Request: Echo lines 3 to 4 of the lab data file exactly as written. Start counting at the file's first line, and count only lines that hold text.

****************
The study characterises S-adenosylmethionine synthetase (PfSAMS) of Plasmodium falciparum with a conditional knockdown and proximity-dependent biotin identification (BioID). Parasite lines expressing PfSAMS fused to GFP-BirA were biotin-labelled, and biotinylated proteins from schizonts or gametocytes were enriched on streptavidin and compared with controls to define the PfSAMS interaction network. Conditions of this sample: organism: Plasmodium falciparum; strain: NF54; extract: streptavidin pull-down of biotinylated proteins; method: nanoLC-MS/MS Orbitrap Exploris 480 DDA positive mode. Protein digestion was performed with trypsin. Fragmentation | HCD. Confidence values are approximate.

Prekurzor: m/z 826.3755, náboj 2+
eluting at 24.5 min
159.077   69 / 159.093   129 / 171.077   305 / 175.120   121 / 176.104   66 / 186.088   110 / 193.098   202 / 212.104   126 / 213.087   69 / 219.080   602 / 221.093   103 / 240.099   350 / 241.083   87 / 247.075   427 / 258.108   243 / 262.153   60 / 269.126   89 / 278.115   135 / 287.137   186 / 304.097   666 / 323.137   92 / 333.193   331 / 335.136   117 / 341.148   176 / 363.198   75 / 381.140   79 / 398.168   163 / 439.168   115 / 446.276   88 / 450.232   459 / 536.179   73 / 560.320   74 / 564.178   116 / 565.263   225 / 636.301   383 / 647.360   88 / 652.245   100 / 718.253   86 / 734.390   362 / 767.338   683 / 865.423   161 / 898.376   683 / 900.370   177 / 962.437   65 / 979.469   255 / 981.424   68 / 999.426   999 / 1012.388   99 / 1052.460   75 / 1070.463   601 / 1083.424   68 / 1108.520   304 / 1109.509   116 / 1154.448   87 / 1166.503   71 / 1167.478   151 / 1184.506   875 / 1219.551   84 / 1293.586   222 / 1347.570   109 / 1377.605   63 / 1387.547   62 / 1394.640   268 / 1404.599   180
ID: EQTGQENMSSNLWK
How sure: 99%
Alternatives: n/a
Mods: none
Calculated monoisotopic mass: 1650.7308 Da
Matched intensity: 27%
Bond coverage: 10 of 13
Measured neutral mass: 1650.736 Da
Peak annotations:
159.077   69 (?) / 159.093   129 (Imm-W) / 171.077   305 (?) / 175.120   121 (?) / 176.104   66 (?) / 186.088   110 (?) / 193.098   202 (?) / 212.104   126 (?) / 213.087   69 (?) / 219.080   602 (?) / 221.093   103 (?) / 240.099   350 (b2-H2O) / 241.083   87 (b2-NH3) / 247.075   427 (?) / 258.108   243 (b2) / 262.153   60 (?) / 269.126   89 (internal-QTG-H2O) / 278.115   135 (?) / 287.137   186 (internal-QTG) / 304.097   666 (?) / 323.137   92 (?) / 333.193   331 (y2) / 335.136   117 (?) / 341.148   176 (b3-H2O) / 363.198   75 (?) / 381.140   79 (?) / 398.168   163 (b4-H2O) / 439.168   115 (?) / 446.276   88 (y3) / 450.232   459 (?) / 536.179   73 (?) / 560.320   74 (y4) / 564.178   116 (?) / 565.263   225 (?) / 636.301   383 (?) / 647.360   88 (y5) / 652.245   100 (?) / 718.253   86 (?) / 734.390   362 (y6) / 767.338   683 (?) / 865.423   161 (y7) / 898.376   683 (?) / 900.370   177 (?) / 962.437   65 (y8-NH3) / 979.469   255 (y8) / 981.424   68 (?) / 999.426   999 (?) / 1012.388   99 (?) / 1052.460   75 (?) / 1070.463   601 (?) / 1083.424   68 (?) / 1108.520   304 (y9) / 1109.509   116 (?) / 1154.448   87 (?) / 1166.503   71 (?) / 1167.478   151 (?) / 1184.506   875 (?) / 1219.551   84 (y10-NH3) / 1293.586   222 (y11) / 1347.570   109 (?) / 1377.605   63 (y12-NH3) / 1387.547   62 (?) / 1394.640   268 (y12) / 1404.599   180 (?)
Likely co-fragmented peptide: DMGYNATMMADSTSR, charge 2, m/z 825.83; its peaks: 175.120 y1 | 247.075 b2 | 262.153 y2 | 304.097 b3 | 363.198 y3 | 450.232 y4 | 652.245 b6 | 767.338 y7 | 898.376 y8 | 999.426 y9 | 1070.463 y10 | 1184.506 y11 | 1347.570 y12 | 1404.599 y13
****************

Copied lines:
eluting at 24.5 min
159.077   69 / 159.093   129 / 171.077   305 / 175.120   121 / 176.104   66 / 186.088   110 / 193.098   202 / 212.104   126 / 213.087   69 / 219.080   602 / 221.093   103 / 240.099   350 / 241.083   87 / 247.075   427 / 258.108   243 / 262.153   60 / 269.126   89 / 278.115   135 / 287.137   186 / 304.097   666 / 323.137   92 / 333.193   331 / 335.136   117 / 341.148   176 / 363.198   75 / 381.140   79 / 398.168   163 / 439.168   115 / 446.276   88 / 450.232   459 / 536.179   73 / 560.320   74 / 564.178   116 / 565.263   225 / 636.301   383 / 647.360   88 / 652.245   100 / 718.253   86 / 734.390   362 / 767.338   683 / 865.423   161 / 898.376   683 / 900.370   177 / 962.437   65 / 979.469   255 / 981.424   68 / 999.426   999 / 1012.388   99 / 1052.460   75 / 1070.463   601 / 1083.424   68 / 1108.520   304 / 1109.509   116 / 1154.448   87 / 1166.503   71 / 1167.478   151 / 1184.506   875 / 1219.551   84 / 1293.586   222 / 1347.570   109 / 1377.605   63 / 1387.547   62 / 1394.640   268 / 1404.599   180